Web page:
Teaching about climate change in Intro to Earth Systems

I teach a range of classes at Furman, including:

  • Earth Systems Science
  • Structural Geology
  • Plate Tectonics and Earthquakes
  • Regional Tectonics and the Evolution of North America
  • Sustainable Energy Systems
  • First Year Writing Seminar
  • Senior Capstone Seminar

Supporting students to grow as scientists, problem-solvers, team members, and lifelong learners.

Teaching philosophy

My classrooms focus on developing skills that students will carry with them after the class concludes. This foundation includes technical skills, effective study strategies, non-technical skills like teamwork and project management, and habits of mind like approaching a problem to which you don’t yet know the answer. These pillars allow students to grow in their ability to evaluate their learning practices and to feel a sense of ownership in their own learning process.

To practice these skills, my classrooms focus on active learning, with emphases on peer interaction and student-lead inquiry, including field trips and projects modeled after team-based workplaces. I employ a range of assessment strategies so that students who have different levels of confidence or background knowledge can focus on their own growth in the course. If you’re a Furman student who identifies as “bad at science” or “bad at math,” I’d love to provide you with a more rewarding experience in a science classroom!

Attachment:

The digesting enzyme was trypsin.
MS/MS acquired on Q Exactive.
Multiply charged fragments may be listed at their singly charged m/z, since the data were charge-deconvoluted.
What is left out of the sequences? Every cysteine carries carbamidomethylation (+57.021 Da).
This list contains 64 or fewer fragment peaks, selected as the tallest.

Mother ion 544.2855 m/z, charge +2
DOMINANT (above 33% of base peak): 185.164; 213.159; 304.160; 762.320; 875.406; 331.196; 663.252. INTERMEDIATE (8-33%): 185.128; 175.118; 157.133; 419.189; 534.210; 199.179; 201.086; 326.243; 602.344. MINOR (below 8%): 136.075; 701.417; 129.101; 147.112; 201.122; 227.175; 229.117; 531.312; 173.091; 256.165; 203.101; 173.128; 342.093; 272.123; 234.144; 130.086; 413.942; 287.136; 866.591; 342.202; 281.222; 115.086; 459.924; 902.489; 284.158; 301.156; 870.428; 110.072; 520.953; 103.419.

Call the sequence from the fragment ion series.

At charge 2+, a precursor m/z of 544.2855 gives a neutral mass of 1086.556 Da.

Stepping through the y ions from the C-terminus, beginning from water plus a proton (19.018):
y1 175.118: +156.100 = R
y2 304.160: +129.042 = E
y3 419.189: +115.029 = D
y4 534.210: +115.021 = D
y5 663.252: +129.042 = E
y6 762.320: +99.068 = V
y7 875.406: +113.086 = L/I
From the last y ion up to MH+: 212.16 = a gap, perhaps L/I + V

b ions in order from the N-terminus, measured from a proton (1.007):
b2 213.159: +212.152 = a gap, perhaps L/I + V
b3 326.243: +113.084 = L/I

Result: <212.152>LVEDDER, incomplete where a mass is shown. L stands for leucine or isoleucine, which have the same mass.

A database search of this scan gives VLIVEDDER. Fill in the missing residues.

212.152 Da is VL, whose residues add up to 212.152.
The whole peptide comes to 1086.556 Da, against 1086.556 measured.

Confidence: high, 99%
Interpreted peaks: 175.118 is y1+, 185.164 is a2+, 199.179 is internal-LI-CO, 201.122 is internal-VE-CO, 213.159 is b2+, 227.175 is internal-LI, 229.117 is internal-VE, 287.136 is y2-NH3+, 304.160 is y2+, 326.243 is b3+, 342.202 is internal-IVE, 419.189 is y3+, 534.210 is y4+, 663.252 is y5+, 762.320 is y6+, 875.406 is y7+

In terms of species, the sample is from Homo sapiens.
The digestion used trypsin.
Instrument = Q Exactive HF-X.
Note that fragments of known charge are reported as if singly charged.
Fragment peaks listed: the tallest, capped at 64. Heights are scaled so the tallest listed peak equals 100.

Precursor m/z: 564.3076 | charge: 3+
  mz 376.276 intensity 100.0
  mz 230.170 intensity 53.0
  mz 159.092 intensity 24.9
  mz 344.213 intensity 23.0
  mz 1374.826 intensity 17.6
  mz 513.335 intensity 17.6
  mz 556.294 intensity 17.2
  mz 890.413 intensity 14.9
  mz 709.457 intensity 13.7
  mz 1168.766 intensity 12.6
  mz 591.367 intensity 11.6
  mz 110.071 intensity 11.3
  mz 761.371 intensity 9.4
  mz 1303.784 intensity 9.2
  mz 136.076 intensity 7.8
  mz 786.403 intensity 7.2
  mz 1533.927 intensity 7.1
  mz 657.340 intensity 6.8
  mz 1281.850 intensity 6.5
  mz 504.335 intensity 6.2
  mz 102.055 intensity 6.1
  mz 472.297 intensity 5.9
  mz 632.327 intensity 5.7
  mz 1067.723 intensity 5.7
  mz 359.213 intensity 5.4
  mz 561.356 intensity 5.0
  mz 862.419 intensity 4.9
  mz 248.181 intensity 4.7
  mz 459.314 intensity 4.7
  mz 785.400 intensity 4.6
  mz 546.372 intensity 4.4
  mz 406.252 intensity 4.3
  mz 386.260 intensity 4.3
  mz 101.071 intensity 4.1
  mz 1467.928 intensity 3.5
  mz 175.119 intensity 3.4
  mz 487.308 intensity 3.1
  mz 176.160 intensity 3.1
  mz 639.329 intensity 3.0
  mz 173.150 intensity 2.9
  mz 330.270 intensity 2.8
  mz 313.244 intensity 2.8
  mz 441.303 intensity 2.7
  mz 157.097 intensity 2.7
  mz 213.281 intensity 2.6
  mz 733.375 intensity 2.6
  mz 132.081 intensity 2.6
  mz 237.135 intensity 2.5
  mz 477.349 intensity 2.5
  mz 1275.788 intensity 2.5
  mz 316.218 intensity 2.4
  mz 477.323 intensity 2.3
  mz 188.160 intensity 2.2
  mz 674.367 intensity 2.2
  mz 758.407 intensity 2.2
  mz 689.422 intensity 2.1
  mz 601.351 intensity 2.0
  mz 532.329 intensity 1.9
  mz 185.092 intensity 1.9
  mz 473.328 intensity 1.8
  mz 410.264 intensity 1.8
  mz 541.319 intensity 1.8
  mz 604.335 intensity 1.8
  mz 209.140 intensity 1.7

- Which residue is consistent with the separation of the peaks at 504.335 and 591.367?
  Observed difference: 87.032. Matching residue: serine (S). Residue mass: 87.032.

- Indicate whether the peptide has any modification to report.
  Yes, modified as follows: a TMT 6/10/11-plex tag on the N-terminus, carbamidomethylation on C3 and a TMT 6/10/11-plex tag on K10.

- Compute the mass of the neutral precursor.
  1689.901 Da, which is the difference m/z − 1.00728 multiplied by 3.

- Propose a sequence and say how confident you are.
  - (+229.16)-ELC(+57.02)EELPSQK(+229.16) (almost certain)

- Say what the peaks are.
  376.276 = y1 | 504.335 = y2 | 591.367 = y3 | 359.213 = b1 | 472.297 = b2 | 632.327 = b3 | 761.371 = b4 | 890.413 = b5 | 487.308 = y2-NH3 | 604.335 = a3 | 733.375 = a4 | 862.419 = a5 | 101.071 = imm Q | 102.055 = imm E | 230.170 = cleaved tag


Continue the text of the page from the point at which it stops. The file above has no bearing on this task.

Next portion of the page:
A lifelong scholar of teaching

I employ a growth mindset in my work as a teacher, too. I stay up to date on evidence-based scholarship on teaching and learning. I seek out professional development opportunities to expand my knowledge and build my teaching skills. I tinker with course schedules, activities, and content in response to student feedback, and I provide opportunities for students to give input on classroom decisions throughout the semester, whether we’re in an introductory or upper-level course.

Students share that their experiences in my courses prepare them for further learning at Furman, help them to cultivate new intellectual and professional interests, and give them material they can showcase when applying to internships, jobs, or graduate programs.

In summary

My classrooms are clear extensions of my research lab. Teaching and research are complimentary venues for encouraging students to develop capacities for earth science problem-solving. Each practice informs the other. I design my classrooms so that I mentor students not only in the content knowledge I expect them to develop, but also in the capacity for growth, change, and skill development that I expect of myself throughout my career.

Students in Structural Geology giving their own teaching demonstration, showcasing their technical and team-based skill development.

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